The audience listening to Louis F. Provenzano Jr.’s speech was probably a little confused at first. The CEO of Language Line Services, a language interpretation provider based in Monterey, Calif., was addressing the Texas Alliance of Patient Services 2011 Annual Conference. Provenzano was introduced in Vietnamese, and then delivered the first few minutes of his talk in Vietnamese before switching over to English. His point? “It’s difficult to advocate for patients who do not speak the same language.”
Working with Olmstead Williams Communications, a business-to-business public relations and social media agency, Provenzano delivered a concise overview of the need for accurate translation services in the health care industry, where patients needing immediate care may not be able to describe their symptoms or pain without the assistance of someone fluent in Spanish, Mandarin, Arabic or any of the other languages commonly spoken by immigrant patients in the state of Texas, where the conference was held. The speech noted that the population of non-English speakers in the U.S. has grown by 140 percent since 1980—and that in 2008 alone, approximately 1.5 million medical injuries associated with error occurred in U.S. hospitals, many of which might have been prevented by having more reliable translators available. “Patients and their families in the U.S. with limited English proficiency continue to confront language barriers that threaten their health and undermine their well-being,” Provenzano said.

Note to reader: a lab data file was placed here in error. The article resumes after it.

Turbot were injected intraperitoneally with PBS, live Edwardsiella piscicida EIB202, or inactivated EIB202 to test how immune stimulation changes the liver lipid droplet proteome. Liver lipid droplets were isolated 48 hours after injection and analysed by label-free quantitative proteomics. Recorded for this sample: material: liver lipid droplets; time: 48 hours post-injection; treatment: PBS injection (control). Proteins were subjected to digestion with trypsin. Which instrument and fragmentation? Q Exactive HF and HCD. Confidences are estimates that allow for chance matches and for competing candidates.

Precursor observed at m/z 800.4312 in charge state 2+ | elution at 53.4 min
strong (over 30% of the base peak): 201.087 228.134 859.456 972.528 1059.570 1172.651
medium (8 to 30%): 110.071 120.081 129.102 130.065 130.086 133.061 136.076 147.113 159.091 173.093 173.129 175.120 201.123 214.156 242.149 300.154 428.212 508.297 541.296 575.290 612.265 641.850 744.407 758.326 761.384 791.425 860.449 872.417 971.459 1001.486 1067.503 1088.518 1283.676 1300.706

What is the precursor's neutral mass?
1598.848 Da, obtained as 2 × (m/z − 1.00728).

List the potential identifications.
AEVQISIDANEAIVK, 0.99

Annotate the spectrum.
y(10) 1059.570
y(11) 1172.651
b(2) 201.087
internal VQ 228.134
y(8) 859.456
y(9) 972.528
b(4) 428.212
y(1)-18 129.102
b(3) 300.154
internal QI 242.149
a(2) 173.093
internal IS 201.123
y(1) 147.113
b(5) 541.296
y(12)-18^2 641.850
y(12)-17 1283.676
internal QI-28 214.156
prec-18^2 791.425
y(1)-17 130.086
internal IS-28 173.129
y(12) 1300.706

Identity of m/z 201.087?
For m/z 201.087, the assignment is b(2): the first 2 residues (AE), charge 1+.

PR Daily congratulates Kaitlen Murphy and everyone at Olmstead Williams Communications involved in the award-winning speech.